By Karl Romano
The Philippines and China are finalizing an exploration deal in a disputed area of the South China Sea, where 60 percent of the proceeds would go to Manila and the rest to Beijing despite warnings the development could diminish Manila’s claim to the region.
The deal was announced by Foreign Secretary Alan Peter Cayetano earlier this week, before he traveled to Singapore to attend a regional ministerial meeting where China was also present.
While full details of the proposed deal were not disclosed, Cayetano said officials from both sides and independent experts on international law were drafting a framework for the agreement. The draft deal is likely to be ready this month or in September.
He did not say where the proposed exploration site is, but President Rodrigo Duterte had hinted that an area in the Reed Bank could be open for exploration.
Initial seismic surveys have indicated that Reed Bank, also called Recto Bank, could be rich in natural deposits. While it is within the Philippines’ exclusive economic zone, which was affirmed by an arbitration court in 2016, China has continued to contest its ownership.
Gary Alejano, a former Marine captain who serves as an opposition member of the House of Representatives, said the arbitration ruling specifically puts the area under Philippine control.
“We do not co-own the West Philippine Sea with China,” he said, using the Philippine name for the South China Sea. “Why would our government want to share resources that we alone legally own?”
“Just because the Philippines will presumably take a larger share given the 60-40 scheme being proposed, does not guarantee that we are going to be on the winning end,” said Alejano, who has been following developments in the sea region.
“This is ultimately an issue of sovereignty, especially on the question of which law will apply: Is it the Philippine law, Chinese law, or international law? We also have to make sure that the joint exploration would not in any way diminish the arbitration ruling which largely favored the Philippines,” he said.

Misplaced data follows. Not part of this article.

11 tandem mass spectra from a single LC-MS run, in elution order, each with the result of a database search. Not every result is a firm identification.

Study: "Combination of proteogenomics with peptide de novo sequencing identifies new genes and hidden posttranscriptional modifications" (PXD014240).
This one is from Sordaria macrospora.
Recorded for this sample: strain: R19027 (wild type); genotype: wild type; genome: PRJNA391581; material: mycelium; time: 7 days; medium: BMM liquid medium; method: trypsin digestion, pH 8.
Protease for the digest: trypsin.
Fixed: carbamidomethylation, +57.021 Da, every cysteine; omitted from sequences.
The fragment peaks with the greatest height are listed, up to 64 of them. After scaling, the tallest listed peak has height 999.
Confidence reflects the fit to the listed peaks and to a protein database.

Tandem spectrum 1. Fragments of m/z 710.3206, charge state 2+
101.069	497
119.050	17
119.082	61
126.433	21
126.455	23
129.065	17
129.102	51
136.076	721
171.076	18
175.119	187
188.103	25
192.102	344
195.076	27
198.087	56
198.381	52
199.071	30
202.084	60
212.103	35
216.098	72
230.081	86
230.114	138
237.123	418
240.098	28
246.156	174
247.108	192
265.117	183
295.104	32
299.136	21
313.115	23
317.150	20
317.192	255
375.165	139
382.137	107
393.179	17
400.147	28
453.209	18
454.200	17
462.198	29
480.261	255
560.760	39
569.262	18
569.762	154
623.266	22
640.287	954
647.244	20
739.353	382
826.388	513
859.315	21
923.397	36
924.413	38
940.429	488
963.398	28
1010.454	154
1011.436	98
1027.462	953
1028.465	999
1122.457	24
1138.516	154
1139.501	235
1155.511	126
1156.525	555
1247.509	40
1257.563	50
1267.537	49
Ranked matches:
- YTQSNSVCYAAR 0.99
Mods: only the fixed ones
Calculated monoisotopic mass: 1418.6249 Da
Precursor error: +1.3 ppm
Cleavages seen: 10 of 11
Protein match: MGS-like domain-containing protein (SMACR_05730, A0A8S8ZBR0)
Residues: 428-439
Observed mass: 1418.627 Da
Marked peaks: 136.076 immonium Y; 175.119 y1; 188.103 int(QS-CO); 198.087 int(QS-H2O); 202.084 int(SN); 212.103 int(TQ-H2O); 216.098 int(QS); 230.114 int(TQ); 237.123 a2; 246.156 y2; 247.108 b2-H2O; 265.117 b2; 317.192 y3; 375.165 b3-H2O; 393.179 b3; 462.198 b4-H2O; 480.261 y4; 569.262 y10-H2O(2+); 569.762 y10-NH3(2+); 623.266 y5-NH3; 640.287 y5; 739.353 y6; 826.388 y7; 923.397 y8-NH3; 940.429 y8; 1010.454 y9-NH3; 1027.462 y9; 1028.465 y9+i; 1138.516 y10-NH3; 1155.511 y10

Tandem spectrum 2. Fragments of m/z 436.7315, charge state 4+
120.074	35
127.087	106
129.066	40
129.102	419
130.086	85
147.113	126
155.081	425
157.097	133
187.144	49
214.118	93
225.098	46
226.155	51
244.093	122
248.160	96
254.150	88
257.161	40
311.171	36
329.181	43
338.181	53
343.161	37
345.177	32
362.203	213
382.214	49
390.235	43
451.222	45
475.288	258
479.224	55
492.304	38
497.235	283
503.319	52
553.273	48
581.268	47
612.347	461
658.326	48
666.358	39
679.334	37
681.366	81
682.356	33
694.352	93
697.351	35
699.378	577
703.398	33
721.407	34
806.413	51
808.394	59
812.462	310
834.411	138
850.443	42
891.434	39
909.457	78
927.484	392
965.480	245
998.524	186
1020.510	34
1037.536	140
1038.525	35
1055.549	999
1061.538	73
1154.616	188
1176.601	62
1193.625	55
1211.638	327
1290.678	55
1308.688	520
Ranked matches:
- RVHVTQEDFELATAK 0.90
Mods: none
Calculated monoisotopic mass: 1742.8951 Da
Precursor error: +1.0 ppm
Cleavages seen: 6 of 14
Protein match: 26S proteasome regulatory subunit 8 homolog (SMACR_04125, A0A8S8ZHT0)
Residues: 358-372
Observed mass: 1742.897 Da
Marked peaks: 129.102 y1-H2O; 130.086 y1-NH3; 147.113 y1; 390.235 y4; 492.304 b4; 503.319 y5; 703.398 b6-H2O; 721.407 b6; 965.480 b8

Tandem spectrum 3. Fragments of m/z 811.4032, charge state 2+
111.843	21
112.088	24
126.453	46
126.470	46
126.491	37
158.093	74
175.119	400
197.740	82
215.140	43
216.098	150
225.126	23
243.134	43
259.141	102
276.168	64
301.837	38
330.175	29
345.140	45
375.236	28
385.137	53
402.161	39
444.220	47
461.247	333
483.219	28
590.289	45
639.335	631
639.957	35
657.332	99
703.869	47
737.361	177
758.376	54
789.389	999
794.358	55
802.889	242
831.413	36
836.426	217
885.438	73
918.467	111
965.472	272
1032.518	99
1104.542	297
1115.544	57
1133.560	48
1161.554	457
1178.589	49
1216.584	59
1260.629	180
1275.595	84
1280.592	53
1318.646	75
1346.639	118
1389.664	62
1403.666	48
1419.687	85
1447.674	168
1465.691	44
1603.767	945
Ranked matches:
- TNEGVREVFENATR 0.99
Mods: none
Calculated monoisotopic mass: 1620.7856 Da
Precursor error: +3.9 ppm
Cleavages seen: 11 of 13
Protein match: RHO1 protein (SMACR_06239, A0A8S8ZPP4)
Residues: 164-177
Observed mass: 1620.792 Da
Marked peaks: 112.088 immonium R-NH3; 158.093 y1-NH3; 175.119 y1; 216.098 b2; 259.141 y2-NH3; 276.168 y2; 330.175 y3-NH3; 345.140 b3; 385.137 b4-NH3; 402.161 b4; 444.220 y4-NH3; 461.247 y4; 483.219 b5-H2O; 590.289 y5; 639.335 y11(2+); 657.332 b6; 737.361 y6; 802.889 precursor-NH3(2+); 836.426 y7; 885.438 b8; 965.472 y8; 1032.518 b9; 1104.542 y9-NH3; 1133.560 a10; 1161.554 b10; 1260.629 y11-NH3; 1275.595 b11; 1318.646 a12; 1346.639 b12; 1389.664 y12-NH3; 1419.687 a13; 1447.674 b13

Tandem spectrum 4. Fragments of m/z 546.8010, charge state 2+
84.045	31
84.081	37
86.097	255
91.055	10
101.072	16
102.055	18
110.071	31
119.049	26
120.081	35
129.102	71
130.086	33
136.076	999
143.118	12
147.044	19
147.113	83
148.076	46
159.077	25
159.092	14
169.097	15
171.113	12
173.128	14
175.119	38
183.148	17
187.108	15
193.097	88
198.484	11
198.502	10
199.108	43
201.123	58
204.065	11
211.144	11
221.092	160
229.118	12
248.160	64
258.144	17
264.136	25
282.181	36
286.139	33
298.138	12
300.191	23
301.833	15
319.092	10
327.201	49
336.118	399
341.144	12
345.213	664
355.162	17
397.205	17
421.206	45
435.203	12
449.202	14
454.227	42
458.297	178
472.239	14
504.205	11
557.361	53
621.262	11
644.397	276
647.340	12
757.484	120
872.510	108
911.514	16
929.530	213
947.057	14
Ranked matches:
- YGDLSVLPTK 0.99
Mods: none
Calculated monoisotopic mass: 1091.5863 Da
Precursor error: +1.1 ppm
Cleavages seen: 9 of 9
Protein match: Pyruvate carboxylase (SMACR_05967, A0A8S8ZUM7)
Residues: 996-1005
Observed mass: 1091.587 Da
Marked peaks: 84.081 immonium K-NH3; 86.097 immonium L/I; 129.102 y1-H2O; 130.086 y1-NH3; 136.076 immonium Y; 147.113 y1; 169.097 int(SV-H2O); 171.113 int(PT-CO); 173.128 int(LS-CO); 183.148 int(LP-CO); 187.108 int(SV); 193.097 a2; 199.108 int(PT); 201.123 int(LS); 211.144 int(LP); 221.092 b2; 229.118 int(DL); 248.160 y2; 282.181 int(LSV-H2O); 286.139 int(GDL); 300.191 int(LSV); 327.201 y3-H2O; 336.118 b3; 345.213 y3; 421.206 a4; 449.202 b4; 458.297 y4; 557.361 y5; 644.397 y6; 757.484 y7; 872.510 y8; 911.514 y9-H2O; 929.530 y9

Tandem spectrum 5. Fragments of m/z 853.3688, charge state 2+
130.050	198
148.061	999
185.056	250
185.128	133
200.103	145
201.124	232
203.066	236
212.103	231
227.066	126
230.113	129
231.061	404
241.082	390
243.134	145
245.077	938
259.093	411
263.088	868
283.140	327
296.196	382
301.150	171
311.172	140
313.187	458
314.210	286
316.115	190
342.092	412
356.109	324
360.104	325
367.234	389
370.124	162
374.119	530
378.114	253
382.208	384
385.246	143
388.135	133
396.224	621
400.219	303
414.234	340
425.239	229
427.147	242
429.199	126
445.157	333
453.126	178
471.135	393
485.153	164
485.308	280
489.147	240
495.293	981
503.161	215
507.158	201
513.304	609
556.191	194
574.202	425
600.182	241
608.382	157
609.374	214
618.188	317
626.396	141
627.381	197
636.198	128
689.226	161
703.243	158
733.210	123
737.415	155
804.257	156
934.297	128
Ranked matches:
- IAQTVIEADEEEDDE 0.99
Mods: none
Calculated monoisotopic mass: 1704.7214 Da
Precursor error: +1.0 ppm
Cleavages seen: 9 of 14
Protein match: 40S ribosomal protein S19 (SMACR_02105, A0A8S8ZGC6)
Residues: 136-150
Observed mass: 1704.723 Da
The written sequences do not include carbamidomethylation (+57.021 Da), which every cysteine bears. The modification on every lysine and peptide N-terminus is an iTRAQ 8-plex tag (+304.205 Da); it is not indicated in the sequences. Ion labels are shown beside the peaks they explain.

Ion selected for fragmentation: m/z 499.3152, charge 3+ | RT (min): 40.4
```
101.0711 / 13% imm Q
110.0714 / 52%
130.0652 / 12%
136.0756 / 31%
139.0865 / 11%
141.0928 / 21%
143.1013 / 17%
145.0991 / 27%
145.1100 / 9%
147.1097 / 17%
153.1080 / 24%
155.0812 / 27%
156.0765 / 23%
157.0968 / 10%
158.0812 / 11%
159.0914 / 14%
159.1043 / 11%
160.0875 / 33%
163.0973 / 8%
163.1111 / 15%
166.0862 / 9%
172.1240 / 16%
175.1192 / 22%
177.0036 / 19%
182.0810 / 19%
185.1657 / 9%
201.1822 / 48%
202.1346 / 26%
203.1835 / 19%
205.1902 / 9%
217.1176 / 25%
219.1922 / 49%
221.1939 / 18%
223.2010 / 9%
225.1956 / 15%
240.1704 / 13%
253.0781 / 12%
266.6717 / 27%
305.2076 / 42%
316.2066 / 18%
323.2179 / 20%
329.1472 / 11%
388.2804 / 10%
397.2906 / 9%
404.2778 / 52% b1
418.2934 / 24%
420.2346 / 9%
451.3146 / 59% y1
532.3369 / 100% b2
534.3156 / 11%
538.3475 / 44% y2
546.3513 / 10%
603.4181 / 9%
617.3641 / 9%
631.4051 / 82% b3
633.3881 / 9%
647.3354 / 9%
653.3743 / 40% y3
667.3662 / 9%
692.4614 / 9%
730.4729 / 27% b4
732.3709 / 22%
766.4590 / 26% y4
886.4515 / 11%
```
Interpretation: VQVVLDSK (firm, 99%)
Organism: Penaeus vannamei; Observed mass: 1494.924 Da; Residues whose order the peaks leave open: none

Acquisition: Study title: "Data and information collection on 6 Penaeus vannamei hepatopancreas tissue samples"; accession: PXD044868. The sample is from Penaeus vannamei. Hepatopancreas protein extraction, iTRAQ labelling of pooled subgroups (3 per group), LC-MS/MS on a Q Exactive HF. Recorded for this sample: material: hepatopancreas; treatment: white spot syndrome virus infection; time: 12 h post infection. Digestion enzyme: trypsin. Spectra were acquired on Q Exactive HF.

Meanwhile, security analyst Rommel Banlaoi said the reported agreement was a breakthrough that could propel exploration forward even as Manila should continue to assert its rights in the sea.
“We should not compromise with China, and let them know that we are not giving our rights in that area,” Banlaoi said. “Otherwise, our arrangement with China would fall under suspicion.”
Alejano said it was not a guarantee that Beijing would stick to the agreement, as it has shown in past actions in the region.
China had thumbed down the ruling, even as governments around the world welcomed it as a step toward ensuring peace in the vital sea lane. The South China Sea is considered a powder keg in a region where varying claimants have had armed confrontations.
A sham policy?
The Spratlys, an island chain in the sea, are claimed in whole or in part by China, Taiwan and Association of Southeast Asian Nations (ASEAN) members Brunei, Malaysia, the Philippines, and Vietnam.
It is considered a flashpoint in the region, and while the claimants have agreed to desist from any actions that would complicate the matter, China has been expanding and militarizing islands it occupies.
Alejano argued that the Philippine-China exploration deal would have implications to the other claimants and may be used by Beijing as a premise that it could enter into bilateral agreements with other countries.
“The Duterte administration should realize that the decision whether to pursue a joint exploration or not would define our relationship with China and our relationship with our neighboring countries as well,” Alejano said.
Opposition Sen. Risa Hontiveros branded the Philippines-China deal as “preposterous and dangerous.”
“It reverses our historic victory at The Hague and signs away Philippine sovereignty in the West Philippine Sea,” she said in a statement.
“We have sovereign rights to access offshore oil and gas field, including the Reed Bank, within our 200-mile Exclusive Economic Zone. We don’t share ownership of the West Philippine Sea with China,” Hontiveros said.
She also questioned Duterte’s independent foreign policy which was turning out as a sham policy meant to benefit China.
Duterte has adopted a pro-China policy since he took power in June 2016.
In Singapore, where ASEAN foreign ministers were attending their annual ministerial meeting, the 10-nation bloc announced it had reached a milestone in talks with China to establish a code of conduct in the sea region.
Negotiations for the code started in March, and the first draft was completed in June in China, Singapore’s foreign minister Vivian Balakrishnan said. He declined to divulge details, citing the sensitivity of the issue, but did say that while negotiations were completed, the code would not necessarily bring an end to territorial disputes.
A draft of the ministerial statement seen by BenarNews said foreign ministers would express their concerns to China’s continued reclamation in the region. It said China’s move has eroded trust and confidence and could undermine security and stability.
The group also emphasized the importance of “non-militarization and self-restraint” in the conduct of activities in the disputed region, so as not to escalate tensions.
The draft is subject to negotiations and could be refined by the time the ministerial meeting ends on Saturday.
Felipe Villamor in Manila contributed to this report.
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